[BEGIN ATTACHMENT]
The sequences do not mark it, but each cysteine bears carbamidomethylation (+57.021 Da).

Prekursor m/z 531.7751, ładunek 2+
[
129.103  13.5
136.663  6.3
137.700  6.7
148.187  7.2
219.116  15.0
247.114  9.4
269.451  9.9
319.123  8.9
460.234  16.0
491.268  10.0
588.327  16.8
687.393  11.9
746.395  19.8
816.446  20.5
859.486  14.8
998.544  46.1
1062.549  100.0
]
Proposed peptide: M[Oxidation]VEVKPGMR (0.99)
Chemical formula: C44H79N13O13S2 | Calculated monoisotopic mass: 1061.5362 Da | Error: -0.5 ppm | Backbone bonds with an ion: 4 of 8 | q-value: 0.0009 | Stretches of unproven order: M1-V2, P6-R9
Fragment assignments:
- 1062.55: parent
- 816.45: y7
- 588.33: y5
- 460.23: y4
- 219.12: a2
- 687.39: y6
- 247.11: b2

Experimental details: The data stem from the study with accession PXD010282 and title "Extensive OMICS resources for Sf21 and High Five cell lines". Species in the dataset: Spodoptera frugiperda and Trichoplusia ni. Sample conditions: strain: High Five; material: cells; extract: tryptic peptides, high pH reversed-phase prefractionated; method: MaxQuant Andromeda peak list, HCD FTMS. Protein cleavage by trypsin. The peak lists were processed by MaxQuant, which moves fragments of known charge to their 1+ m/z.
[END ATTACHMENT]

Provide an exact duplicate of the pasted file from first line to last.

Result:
The sequences do not mark it, but each cysteine bears carbamidomethylation (+57.021 Da).

Prekursor m/z 531.7751, ładunek 2+
[
129.103  13.5
136.663  6.3
137.700  6.7
148.187  7.2
219.116  15.0
247.114  9.4
269.451  9.9
319.123  8.9
460.234  16.0
491.268  10.0
588.327  16.8
687.393  11.9
746.395  19.8
816.446  20.5
859.486  14.8
998.544  46.1
1062.549  100.0
]
Proposed peptide: M[Oxidation]VEVKPGMR (0.99)
Chemical formula: C44H79N13O13S2 | Calculated monoisotopic mass: 1061.5362 Da | Error: -0.5 ppm | Backbone bonds with an ion: 4 of 8 | q-value: 0.0009 | Stretches of unproven order: M1-V2, P6-R9
Fragment assignments:
- 1062.55: parent
- 816.45: y7
- 588.33: y5
- 460.23: y4
- 219.12: a2
- 687.39: y6
- 247.11: b2

Experimental details: The data stem from the study with accession PXD010282 and title "Extensive OMICS resources for Sf21 and High Five cell lines". Species in the dataset: Spodoptera frugiperda and Trichoplusia ni. Sample conditions: strain: High Five; material: cells; extract: tryptic peptides, high pH reversed-phase prefractionated; method: MaxQuant Andromeda peak list, HCD FTMS. Protein cleavage by trypsin. The peak lists were processed by MaxQuant, which moves fragments of known charge to their 1+ m/z.